OCEAN BREEZE — Looks like Thanksgiving isn't the Staten Island turkeys' only worry anymore.
The U.S. Department of Agriculture said Thursday that it still plans to cull the gaggle of birds on the grounds of the South Beach Psychiatric Center, despite activists' impression that the trip to the slaughterhouse had been called off.
The bird-lovers thought they saved the Staten Island flock — which hospital staffers complained were ornery and unsanitary — since the USDA hasn't made a collection in months and sent 28 of the birds to an animal sanctuary upstate in September.
But the USDA said that collecting the birds was never called off.
"The agreement and effort to reduce human health and safety hazards at the South Beach Psychiatric Center remains in effect," said Carol Bannerman, a spokeswoman for the agency. "This project was expected to require several collections over a period of time."
The renewed push to cull the approximately 40 remaining birds ruffled the activists' feathers.
"Everybody's kind of pissed off and not sure what to do," said David Karopkin, of GooseWatch NYC. "All efforts thus far have fallen on deaf ears."
The cull would only apply to birds on the psychiatric hospital's grounds and not those that have been spotted around the neighborhood. Bannerman did not have any details on further collection of the birds.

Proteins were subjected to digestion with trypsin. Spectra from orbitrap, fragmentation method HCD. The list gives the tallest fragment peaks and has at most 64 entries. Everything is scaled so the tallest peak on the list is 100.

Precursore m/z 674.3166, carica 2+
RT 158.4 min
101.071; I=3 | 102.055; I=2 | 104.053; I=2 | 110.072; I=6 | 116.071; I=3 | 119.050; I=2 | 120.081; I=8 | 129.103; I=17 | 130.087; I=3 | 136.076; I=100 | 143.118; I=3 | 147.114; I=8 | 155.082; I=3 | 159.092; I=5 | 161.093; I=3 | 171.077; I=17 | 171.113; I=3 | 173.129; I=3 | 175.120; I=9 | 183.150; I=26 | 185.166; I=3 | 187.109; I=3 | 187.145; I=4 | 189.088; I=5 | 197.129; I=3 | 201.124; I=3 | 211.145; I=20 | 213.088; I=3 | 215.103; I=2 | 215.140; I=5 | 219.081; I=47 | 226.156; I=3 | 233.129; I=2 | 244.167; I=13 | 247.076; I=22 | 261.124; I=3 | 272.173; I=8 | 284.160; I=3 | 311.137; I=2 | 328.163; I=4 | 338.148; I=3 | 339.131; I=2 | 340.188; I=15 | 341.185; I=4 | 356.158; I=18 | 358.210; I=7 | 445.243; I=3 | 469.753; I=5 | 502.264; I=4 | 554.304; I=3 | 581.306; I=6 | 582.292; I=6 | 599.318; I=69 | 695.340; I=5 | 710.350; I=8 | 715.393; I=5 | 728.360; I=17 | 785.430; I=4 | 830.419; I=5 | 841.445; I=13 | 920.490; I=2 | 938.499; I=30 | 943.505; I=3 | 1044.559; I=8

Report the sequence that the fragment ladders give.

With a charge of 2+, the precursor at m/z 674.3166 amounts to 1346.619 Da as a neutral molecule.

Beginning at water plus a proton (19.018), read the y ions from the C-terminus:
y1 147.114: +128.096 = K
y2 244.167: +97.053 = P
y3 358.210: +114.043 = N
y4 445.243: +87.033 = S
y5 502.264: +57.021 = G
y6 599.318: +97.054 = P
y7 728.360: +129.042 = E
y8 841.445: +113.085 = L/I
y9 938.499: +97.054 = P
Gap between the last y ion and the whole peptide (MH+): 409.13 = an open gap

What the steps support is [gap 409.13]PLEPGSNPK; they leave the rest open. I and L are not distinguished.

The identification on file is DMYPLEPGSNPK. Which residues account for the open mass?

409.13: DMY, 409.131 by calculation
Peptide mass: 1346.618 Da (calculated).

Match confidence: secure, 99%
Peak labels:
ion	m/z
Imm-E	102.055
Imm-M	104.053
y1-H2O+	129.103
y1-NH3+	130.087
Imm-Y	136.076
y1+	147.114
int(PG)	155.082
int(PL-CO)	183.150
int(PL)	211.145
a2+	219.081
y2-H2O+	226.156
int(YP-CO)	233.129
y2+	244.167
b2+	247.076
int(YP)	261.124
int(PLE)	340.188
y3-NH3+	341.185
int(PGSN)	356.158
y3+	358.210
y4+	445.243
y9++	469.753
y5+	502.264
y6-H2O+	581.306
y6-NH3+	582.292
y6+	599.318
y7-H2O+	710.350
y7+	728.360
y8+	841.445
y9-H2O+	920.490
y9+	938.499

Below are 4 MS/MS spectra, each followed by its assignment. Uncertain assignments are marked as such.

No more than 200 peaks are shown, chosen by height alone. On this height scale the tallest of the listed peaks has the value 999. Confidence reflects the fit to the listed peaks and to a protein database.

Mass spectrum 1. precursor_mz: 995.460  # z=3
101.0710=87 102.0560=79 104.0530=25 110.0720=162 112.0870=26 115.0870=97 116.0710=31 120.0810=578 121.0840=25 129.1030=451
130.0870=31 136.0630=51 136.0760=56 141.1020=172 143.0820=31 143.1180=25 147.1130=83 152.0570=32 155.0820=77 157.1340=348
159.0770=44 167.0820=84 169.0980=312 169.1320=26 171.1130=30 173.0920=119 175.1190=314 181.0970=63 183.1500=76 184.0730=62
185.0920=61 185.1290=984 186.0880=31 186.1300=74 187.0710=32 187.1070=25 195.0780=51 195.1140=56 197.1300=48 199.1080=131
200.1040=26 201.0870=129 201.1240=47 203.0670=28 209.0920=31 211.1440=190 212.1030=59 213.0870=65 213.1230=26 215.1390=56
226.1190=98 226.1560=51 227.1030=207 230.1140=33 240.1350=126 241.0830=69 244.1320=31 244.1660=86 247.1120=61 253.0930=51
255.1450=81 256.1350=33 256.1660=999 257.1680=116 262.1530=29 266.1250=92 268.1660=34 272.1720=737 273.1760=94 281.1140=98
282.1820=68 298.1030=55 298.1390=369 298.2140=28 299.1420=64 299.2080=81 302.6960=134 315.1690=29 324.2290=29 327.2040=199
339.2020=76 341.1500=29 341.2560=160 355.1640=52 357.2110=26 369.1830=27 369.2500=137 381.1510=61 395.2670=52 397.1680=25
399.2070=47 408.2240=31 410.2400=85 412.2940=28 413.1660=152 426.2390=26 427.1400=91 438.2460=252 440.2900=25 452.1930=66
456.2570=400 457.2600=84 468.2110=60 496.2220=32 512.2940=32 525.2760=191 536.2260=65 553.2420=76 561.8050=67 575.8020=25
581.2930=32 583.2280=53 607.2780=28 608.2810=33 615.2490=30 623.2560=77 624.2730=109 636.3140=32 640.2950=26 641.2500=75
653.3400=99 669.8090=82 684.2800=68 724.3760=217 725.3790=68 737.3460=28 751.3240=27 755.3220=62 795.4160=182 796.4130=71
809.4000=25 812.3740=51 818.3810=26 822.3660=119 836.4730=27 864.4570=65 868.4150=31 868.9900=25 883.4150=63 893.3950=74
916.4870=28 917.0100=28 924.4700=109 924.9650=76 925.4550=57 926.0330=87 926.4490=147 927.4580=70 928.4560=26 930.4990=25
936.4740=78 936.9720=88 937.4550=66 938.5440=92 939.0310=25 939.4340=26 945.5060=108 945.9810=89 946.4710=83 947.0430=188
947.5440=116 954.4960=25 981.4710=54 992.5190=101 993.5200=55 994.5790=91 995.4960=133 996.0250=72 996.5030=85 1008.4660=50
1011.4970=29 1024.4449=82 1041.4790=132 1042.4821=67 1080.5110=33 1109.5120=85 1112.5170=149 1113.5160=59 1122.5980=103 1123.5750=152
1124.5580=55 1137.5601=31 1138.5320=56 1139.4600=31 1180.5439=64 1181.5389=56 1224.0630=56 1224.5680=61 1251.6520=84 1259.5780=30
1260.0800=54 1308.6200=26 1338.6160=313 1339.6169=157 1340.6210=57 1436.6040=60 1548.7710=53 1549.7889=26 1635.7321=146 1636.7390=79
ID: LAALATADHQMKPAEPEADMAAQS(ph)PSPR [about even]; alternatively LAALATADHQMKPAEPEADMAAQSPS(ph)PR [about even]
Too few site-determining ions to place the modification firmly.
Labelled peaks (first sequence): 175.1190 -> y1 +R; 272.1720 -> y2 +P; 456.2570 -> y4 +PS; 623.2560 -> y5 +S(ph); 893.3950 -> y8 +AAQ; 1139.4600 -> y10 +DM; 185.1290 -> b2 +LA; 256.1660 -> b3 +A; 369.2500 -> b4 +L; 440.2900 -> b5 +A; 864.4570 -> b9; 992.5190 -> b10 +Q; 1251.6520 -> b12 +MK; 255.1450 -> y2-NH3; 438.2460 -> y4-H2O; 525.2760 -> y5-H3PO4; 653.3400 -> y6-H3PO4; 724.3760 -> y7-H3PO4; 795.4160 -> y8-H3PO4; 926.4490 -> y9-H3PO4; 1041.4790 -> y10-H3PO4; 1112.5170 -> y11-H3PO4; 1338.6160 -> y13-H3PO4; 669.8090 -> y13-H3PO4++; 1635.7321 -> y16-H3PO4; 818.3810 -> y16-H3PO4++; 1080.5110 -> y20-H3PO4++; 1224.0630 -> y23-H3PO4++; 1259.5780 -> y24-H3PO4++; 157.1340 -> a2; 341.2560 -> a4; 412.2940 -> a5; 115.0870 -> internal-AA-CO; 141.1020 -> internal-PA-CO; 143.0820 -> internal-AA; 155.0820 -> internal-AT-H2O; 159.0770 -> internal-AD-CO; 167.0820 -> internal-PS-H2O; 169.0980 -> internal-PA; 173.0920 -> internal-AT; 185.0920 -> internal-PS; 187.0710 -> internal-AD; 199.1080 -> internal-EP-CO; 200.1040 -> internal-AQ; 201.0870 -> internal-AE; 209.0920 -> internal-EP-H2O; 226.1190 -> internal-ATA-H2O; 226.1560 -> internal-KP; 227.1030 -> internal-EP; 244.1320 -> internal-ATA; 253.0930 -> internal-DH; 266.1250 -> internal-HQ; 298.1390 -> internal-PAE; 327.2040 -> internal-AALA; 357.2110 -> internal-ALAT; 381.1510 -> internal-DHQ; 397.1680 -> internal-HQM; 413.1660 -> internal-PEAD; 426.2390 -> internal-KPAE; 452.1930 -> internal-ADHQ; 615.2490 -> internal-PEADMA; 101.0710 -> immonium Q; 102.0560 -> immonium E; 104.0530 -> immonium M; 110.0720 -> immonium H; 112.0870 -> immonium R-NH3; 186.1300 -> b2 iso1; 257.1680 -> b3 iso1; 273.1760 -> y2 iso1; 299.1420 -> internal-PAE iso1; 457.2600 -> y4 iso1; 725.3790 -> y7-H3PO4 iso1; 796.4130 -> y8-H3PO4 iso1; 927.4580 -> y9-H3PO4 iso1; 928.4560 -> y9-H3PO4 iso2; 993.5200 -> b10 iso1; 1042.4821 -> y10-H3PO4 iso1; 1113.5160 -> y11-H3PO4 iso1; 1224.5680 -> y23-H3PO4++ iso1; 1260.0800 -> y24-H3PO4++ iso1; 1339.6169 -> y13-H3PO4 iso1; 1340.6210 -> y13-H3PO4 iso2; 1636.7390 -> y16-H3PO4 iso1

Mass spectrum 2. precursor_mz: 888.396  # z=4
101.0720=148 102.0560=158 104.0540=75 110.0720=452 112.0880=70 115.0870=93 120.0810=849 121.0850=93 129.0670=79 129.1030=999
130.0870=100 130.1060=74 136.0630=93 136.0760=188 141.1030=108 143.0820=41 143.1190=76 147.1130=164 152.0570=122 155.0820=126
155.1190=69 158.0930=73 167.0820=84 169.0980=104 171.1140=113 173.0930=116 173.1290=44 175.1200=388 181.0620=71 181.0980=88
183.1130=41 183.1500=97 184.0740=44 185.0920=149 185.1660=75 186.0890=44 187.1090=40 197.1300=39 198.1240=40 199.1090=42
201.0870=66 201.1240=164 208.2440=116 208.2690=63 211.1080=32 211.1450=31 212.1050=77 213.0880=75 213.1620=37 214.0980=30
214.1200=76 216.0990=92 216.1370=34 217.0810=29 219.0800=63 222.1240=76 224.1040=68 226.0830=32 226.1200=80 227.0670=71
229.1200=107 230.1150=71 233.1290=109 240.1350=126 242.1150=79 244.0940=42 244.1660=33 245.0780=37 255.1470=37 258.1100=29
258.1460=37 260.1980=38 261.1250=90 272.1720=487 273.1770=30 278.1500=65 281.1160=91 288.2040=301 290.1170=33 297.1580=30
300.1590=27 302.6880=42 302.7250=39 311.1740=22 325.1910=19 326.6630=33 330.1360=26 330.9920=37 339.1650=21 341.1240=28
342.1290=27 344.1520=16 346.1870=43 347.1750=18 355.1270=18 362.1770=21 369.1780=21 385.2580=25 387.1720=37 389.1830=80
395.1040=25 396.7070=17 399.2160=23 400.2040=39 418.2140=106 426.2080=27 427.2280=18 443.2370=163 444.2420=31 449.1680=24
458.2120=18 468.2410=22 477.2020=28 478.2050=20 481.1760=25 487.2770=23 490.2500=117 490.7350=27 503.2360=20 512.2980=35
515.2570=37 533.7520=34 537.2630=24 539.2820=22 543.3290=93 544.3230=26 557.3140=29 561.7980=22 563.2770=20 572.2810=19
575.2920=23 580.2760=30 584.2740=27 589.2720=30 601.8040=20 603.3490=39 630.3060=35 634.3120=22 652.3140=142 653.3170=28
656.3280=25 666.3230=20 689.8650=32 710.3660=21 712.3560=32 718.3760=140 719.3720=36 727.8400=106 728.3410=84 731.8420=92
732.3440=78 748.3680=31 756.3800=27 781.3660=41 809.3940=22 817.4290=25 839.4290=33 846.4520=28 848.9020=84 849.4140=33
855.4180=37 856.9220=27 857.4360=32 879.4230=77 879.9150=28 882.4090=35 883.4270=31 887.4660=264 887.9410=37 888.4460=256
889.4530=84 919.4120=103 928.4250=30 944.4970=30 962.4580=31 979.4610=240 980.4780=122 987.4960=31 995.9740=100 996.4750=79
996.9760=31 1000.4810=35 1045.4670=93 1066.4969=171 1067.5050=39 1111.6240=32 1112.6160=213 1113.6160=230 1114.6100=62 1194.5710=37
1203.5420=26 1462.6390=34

Karopkin said activists have been asking for the USDA and the Department of Environmental Conservation to give them more time to find places for the other birds to go, but fear they won't be able to stop the next collection.
Finding an enclosed space is difficult and the cost is high.
The USDA first started to round up the estimated 80 turkeys that called the psychiatric center grounds home in August and send them to a slaughterhouse.
The cull came on the heels of complaints that the turkeys were aggressive towards workers, residents and visitors, blocked traffic for emergency vehicles on Seaview Avenue, and caused unsanitary conditions on the grounds by pooping everywhere.
After the first collection, residents in the area banded together to protest the plans and ask for a relocation, and some even set up a round-the-clock watch on the birds.
But the DEC said the flock couldn't be relocated because it contained hybrids domestic and wild turkeys and the upstate animal sanctuary that took in some had to build an enclosed space just for them.
Bannerman said the DEC has worked with staff since 2008 to try and quell the turkey problem without a trip to the slaughter house by putting "No Feeding" signs up and trying to control harassment, to no avail.
"We recognize that community members have different attitudes about the presence of the turkeys and their removal," Bannerman said.
"Despite a no-feeding policy, people have continued to feed the flock, encouraging it to concentrate on the campus and continuing the damage concerns."